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Researchers recommend early colorectal cancer screening guidelines for cervical cancer survivors

Researchers at the University of Texas Medical Branch at Galveston are the first to recommend that young women treated with radiation for cervical cancer should begin colorectal cancer screening earlier than traditionally recommended. [More]
Research sheds new light on the development of HPV-associated cancer

Research sheds new light on the development of HPV-associated cancer

It's long been known that certain strains of human papillomavirus (HPV) cause cancer. Now, researchers at The Ohio State University have determined a new way that HPV might spark cancer development - by disrupting the human DNA sequence with repeating loops when the virus is inserted into host-cell DNA as it replicates. [More]

Majority of women experience increased amount and duration of bleeding episodes, say researchers

Women going through menopause most likely think of it as the time for an end to predictable monthly periods. Researchers at the University of Michigan say it's normal, however, for the majority of them to experience an increase in the amount and duration of bleeding episodes, which may occur at various times throughout the menopausal transition. [More]
Community efforts boost people for HIV testing and reduce new infections

Community efforts boost people for HIV testing and reduce new infections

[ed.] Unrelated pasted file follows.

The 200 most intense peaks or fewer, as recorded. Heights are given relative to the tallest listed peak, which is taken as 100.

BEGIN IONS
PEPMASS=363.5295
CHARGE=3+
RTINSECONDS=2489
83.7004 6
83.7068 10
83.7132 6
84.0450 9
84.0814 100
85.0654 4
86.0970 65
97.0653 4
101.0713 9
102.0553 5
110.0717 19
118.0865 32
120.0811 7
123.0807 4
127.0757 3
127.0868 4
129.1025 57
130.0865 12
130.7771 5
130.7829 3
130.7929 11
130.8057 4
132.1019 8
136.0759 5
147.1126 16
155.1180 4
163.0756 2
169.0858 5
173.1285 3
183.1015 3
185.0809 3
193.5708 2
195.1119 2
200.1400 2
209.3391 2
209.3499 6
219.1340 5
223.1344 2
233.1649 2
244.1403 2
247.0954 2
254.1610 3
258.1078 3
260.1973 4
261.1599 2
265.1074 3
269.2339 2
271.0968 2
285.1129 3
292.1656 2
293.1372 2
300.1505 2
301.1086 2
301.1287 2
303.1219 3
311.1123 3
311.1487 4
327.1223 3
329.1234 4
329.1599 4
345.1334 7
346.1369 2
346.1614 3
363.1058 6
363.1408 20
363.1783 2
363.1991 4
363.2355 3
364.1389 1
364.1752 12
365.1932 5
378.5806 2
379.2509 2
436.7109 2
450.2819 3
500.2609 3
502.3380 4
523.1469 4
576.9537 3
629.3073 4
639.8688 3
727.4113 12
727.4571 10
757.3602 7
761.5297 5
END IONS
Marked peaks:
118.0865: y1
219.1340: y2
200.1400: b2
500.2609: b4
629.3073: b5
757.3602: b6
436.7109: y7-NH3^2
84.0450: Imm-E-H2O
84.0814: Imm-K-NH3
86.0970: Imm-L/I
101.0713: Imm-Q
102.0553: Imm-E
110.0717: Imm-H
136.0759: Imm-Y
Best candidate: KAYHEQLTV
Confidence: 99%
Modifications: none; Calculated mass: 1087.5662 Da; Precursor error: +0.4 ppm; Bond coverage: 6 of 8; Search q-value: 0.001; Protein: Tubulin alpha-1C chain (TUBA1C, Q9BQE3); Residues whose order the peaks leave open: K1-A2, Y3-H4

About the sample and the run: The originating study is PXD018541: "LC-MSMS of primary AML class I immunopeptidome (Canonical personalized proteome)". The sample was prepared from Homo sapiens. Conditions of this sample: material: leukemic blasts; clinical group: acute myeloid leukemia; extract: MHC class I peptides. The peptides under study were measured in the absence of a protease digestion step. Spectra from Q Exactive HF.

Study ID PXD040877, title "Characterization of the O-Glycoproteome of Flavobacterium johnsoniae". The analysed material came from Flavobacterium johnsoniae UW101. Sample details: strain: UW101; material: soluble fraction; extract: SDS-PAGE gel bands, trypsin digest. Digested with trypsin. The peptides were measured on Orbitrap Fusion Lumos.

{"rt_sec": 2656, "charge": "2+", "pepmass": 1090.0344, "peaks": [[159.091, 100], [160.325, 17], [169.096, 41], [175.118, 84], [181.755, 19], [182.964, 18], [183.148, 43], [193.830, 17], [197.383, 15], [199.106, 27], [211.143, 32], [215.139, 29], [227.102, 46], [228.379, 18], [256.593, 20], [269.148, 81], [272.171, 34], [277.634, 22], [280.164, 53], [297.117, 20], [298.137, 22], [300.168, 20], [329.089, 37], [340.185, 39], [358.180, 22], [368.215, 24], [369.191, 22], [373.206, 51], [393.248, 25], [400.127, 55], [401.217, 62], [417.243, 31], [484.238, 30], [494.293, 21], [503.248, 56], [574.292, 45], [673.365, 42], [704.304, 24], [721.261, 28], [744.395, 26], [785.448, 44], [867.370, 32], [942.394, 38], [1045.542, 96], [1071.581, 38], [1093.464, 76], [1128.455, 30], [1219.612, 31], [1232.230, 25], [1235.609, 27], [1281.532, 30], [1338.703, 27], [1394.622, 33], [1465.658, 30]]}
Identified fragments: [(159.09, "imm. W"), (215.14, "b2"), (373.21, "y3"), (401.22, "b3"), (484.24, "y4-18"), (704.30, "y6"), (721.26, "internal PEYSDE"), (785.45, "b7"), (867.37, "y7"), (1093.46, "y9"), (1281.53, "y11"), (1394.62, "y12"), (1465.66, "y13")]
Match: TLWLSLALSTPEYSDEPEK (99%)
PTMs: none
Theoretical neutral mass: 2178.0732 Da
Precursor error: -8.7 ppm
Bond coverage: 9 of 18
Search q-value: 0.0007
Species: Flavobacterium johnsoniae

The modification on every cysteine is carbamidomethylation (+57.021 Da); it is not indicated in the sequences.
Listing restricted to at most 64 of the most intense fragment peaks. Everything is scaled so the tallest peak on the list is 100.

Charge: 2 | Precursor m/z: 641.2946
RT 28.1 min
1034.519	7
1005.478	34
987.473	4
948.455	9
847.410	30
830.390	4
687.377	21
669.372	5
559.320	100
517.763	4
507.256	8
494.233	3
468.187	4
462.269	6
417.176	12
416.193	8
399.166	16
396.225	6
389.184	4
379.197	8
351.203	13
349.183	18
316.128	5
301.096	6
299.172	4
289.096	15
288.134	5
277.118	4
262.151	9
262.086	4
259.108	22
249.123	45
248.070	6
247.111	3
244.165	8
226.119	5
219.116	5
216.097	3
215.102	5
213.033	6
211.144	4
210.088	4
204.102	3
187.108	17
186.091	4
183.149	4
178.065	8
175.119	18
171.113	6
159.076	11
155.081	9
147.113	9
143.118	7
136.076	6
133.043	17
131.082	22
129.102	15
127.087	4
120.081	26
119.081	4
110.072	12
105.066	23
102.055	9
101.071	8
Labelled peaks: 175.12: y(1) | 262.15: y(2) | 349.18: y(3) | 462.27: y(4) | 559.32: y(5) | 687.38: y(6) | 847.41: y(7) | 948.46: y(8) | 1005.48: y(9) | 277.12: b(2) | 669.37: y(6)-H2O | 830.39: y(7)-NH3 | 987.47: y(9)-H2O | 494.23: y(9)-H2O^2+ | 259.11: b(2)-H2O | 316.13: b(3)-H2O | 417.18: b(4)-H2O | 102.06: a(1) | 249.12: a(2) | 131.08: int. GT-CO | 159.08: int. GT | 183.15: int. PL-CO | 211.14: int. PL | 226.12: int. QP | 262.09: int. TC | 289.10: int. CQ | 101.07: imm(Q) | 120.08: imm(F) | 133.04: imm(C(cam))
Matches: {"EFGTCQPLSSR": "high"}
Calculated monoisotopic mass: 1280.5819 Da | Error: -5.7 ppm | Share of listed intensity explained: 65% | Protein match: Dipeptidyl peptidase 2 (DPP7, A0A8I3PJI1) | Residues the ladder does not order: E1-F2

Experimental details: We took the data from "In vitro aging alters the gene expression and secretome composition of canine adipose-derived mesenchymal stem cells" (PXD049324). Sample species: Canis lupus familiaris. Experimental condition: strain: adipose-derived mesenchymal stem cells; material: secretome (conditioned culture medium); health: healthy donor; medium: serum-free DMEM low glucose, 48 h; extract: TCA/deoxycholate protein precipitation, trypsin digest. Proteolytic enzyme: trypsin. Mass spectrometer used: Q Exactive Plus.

Communities in Africa and Thailand that worked together on HIV-prevention efforts saw not only a rise in HIV screening but a drop in new infections, according to a new study in the peer-reviewed journal The Lancet Global Health. [More]
WHI study shows no significant link between vitamin D levels and menopause symptoms

WHI study shows no significant link between vitamin D levels and menopause symptoms

A new study from the Women's Health Initiative shows no significant connection between vitamin D levels and menopause symptoms. The study was published online today in Menopause, the journal of The North American Menopause Society. [More]
Feminine girls, masculine boys more likely to engage in behaviors that pose cancer risks

Feminine girls, masculine boys more likely to engage in behaviors that pose cancer risks

Young people who conform most strongly to norms of masculinity and femininity-the most "feminine" girls and the most "masculine" boys-are significantly more likely than their peers to engage in behaviors that pose cancer risks, according to a new study led by Harvard School of Public Health (HSPH) researchers. [More]
Prenatal exposure to SSRIs linked with ASD and developmental delays in boys

Prenatal exposure to SSRIs linked with ASD and developmental delays in boys

In a study of nearly 1,000 mother-child pairs, researchers from the Bloomberg School of Public health found that prenatal exposure to selective serotonin reuptake inhibitors (SSRIs), a frequently prescribed treatment for depression, anxiety and other disorders, was associated with autism spectrum disorder (ASD) and developmental delays (DD) in boys. [More]